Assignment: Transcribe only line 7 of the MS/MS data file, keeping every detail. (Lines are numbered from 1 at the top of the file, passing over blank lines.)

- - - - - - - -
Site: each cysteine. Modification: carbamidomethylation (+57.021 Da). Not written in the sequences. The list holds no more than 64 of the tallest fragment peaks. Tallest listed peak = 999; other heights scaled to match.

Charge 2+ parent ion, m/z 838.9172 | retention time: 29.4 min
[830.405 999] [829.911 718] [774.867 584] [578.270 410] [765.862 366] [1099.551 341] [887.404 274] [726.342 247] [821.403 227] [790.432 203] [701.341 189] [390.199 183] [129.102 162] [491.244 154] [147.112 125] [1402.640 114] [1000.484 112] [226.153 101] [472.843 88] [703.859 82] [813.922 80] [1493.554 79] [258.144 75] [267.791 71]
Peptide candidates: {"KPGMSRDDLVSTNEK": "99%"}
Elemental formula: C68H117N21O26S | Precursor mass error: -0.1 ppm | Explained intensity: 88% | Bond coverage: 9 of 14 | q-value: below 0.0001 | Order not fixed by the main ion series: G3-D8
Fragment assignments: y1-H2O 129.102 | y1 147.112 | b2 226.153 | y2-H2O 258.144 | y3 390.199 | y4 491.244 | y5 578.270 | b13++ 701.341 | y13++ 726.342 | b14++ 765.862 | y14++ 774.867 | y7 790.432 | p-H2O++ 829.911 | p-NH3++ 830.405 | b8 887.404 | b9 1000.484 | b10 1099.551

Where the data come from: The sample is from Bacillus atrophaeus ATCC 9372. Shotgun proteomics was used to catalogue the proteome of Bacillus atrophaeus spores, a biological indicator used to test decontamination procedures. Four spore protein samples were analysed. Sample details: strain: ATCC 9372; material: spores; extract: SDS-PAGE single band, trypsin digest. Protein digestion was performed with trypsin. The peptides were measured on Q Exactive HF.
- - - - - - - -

Where the data come from: The sample is from Bacillus atrophaeus ATCC 9372. Shotgun proteomics was used to catalogue the proteome of Bacillus atrophaeus spores, a biological indicator used to test decontamination procedures. Four spore protein samples were analysed. Sample details: strain: ATCC 9372; material: spores; extract: SDS-PAGE single band, trypsin digest. Protein digestion was performed with trypsin. The peptides were measured on Q Exactive HF.